Teaching Our Children About Money

   It’s been coming……

  The day we start teaching our kids about money in a tangible way.

  I knew it needed to happen years ago already, but I just was so torn.  We do not believe in paying for Chores. It is our thought process, that doing dishes, laundry, running a vacuum, unloading the dishwasher, are all part of LIFE.  And sorry, but if LIFE paid for that kinda stuff, I’d be a rich, rich woman.

  Just sayin’.

   So we decided to go off the word Allowance.

  We are ALLOWING our children spending money each month!

  Here is how it works:

  At the beginning of each month, everyone gets a dollar per their year.  That means at our house, Destiny gets $10 a month, Tylan gets $6, Avery $5 and Paxton $3.

  The FIRST thing they must do, because God wants our first fruits, is tithe at least 10%.  We showed them on paper, how easy it is to figure 10% by simply swinging the decimal point over a space.

  If your kids are wondering why we have to tithe, then open your Bible to Malachi 3:10:

“Bring the whole tithe into the storehouse, that there may be food in my house. Test me in this,” says the LORD Almighty, “and see if I will not throw open the floodgates of heaven and pour out so much blessing that there will not be room enough to store it.”

   Next, they must save 20% to their savings accounts.  We want them to be in the habit of tucking away money for a rainy day or emergency fund.

  At the end of the month, they receive whatever is left of their “Paycheck” aka the spend drawer.  I say whatever is left because you can lose the spending part of your allowance.  Oh yes, it can go bye-bye in a hurry.

  See these beds? Every morning, they MUST be made!  making beds

  I charge 50 cents to make it the first time you forget, and it goes up after that until it reaches $1.50. Then you are locked in at the price forever more.  My maid services are not free when I know you are capable of managing your time enough to make your bed in the morning before school, or for my littles, before you can go play.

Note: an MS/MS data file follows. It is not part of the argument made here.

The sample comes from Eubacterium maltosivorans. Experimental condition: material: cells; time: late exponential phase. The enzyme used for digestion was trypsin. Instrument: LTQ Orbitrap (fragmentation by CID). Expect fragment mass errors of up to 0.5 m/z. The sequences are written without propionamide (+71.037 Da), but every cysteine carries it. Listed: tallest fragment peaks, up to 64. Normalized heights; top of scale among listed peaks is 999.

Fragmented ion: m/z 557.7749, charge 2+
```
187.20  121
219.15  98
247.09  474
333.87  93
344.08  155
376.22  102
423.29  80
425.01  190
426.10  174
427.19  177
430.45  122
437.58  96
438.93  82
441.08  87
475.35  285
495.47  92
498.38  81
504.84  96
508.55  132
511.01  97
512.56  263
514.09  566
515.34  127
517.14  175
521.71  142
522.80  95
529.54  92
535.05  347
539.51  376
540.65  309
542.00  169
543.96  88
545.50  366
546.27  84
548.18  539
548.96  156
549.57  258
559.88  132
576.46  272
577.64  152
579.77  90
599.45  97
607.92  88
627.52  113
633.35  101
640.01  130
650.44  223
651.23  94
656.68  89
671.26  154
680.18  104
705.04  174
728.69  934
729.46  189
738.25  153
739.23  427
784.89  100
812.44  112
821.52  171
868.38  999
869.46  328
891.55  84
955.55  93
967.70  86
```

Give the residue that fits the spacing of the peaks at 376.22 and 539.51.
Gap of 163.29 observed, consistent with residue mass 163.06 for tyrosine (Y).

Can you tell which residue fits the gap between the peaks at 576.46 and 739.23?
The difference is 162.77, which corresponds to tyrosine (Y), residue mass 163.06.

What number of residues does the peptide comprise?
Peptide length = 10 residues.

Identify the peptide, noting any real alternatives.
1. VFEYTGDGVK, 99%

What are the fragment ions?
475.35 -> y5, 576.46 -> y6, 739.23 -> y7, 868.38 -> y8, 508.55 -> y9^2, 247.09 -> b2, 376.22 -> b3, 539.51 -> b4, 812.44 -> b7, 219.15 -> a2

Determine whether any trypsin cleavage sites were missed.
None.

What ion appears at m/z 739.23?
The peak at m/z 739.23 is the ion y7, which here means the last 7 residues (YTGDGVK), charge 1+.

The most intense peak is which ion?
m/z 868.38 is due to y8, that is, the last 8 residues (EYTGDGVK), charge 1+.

If the kids leave out toys, they must pay me a coin per item, this amount is based on their age. 

  If they fail to obey, or sass instead, they go get me a quarter or a dime, again based on age and percentage of monthly “income”. 

  If they don’t wash their hands or flush the toilet, it’s a like $1 across the board…..

Yup, that one makes OCD me pretty fired up, so I figure for emotional damages its worth a buck.

All these charges come from the spend drawer, so its just less money to take to your wallet at the end of the month.

  I went to Hobby Lobby in hopes of finding 3 little boxes or banks for each child to have Tithe, Save, Spend.  I came out with more than I could’ve asked for! EEEK!



  Each drawer is labeled and each row is a child, oldest to youngest. 


  I have this box out in the mud room for easy access; whether that be getting our offering to church, or coins to pay mom for toys out.  Again, they may NOT use their spend money drawer, or move it to their wallet, until the end of the month.  Then they get another “paycheck” on the 1st.

This is working wonderfully for our family!  Tell me your favorite ways to teach your children about handling Money….


21 thoughts on “Teaching Our Children About Money

  1. Our daughter is still too young to even understand the concept of money, but when she does we will probably be working with Dave Ramsey’s commission idea. We would have chores they do not get paid for and then extra work that they can earn money from.
    I do love your concept of allowance and how you are allowing them the privilege of spending money. 🙂 Who knows. We may end up trying that.
    Cute “bank”! It looks like the perfect organizer for this type of training.

  2. Wow! I really like this idea. I think I am going to talk with hubby about maybe starting this with our kiddos this year. Thanks for sharing. Sometimes I think it just takes seeing what others do to get you mind working!
    ❤ and {{hugs}}

    • I just wanted to tell you that we made ours today! I am looking forward to teaching them about money and how to properly use it. Thanks again for sharing this!

  3. What a wonderful way to teach your children about money. I wish my parents had done something like that when I was young. Way to go 🙂

    • Great questions!!! When I go to the bank, I get bills, dimes and quarters on purpose, knowing that some of the kids need to tithe and save like 20 cents. We wrote it all out on paper, and figured it so that when I go to the bank, I know how many bills, quarters and dimes to ask for. Then we don’t have to make change during those discipline times very often.
      They must pay me out of their spending drawer. It’s just less “fun money” at the end of the month. We want them to learn not to touch savings except emergencies!!!!